ALPSIDE DOWNED: Surigaonon or Sinurigao?

BERN, Switzerland (MindaNews / 20 Dec) – “History is not a fair weather subject. It is all-weather!” Fernando Almeda Jr., the well-known Surigao local historian, author and advocate for the Mamanwa indigenous group in the province, is prone to repeat to whoever cares to listen about history.

Thus, on a rainy December day, inside an apartment built in the 1970s that was renovated to become a private library and workspace of modern-day function, was born the Surigao Historical Society.

The rains were heavy enough to deter the uninitiated newcomer or tourist from stepping out, but the Surigaonon locals soon came in trickles, led by local historian Jun Almeda; Dr. Lucy Letim-Teves as representative of the Saint Paul University-Surigao, which is the current repository of the Surigao Heritage Center; and a smattering of Surigaonons interested in preserving local culture and tradition. Another group was also present online, led by lawyer Charlo Paredes, co-founder of the “Manunuyat” group that writes in Surigaonon; Maripaz Felicio Magno of the DepEd-Caraga; this writer and similar advocates.

The state of Surigaonon that they reported was troubling, to say the least. The youth of Surigao were losing much of the local language and were already prone or becoming comfortable to mixing in phrases of Visayan or Tagalog. Sir Jun, the oldest at 83, was expressing his wish to pass on the work of cultural preservation to a new vanguard, the younger generation or the so-called second-liners. He expressed dismay in his discovery that the wards in a “school for the Mamanwa” were being taught in English and Tagalog instead of in the local dialect. Or that the now-popular “Bonok-Bonok” festival in Surigao was actually ill-named because it was coined by cultural and tourism people, and not the by local linguists. Shouldn’t it be “Bonok-Danak,” he said, because those were the local terms that described the often violent downpours – quick to fall and just as abrupt in stopping – that fell in the province during the monsoons?

And what of the dialect – should it be called “Surigaonon” or “Sinurigao”? Although “Surigaonon” is formally and widely-used, a book advocating “Sinurigao” was already published to keep the issue burning. Then what about some terms in a dictionary published by a local pundit? Although acknowledged as one of the most comprehensive collection of Surigaonon words, were not some of the terms merely Castilian language-origins – like using “camote” for “kamote”? Should not a working team already check and improve on the terms used?

And how would history judge the Gonzales brothers who led the insurrection in Gigaquit, Surigao del Norte against the Spanish? “I have not known one single family – now I count six brothers – that has lost so many family members in history. Not even the Bonifacio brothers have lost that many,” Sir Jun told his audience. Also a controversial topic for the group: the Colorum uprising in the island of Bucas Grande, Surigao in 1924 against American rule – how would future historians treat their revolt?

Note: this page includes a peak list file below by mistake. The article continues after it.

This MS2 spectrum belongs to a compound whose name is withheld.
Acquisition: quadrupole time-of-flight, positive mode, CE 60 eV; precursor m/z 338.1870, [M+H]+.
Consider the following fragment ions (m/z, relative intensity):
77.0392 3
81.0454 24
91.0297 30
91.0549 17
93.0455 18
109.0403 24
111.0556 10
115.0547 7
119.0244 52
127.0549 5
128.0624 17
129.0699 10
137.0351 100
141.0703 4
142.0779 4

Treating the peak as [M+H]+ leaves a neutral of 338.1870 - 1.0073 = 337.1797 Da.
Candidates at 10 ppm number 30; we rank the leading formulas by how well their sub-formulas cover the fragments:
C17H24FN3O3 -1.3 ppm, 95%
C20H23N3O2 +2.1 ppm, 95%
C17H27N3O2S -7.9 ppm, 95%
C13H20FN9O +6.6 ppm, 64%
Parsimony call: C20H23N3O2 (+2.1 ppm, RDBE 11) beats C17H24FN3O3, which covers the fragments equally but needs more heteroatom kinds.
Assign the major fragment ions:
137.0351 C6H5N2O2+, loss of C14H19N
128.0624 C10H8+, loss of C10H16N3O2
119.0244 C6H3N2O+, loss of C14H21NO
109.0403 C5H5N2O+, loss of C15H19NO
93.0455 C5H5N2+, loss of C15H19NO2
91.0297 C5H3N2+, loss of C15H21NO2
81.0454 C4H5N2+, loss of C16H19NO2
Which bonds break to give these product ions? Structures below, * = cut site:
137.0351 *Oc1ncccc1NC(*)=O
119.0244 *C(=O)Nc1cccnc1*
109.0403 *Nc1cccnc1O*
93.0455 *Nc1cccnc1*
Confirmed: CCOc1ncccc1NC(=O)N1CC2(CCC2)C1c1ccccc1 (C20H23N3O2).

Our task to preserve our cultural tradition in the form of language and tradition is not an easy task, Sir Jun told the motley group of scholars, pundits, the curious and those already long committed. Before his book “Surigao Across the Years” was launched in 1993, Sir Jun took on a mostly lonely task of piecing together Surigao’s history, his “love affair” with the city’s past having started in 1976 when he became writer of the Surigao Historical Commission.

Happily this time at the Zoom meeting, there were quantifiable plans and next steps to be done. The Surigaonon Historical Society would be formalized from the core group of 17 people who attended the first Zoom meeting last December 18. A page on Facebook would be created, along with a Messenger chat group. The working paper on the group’s rationale and objectives would be farmed out for comments. Online meetings would be held every third Saturday of the month at the SSS Lab workspace, the current working venue, while future meetings could be held at the university, especially when resource persons would be asked to come.

To sustain interest, the group plans to invite as occasional speakers the local Surigaonons who had published books or had made names for themselves in research, etymology, linguistics or history.

And the “endless storytelling” was still to come, as Sir Jun described the communal process of researching and uncovering local history, when he wrote in his book “Surigao Across the Years” (now in its sixth and decidedly final edition, according to the author).

(Mindanawon Abroad is MindaNews’ effort to link up with Mindanawons overseas who would like to share their thoughts about their home country and their experiences in their adopted countries. Brady Eviota wrote and edited for the now defunct Media Mindanao News Service in Davao and also for SunStar Cagayan de Oro. He is from Surigao City and now lives in Bern, the Swiss capital located near the Bernese Alps.)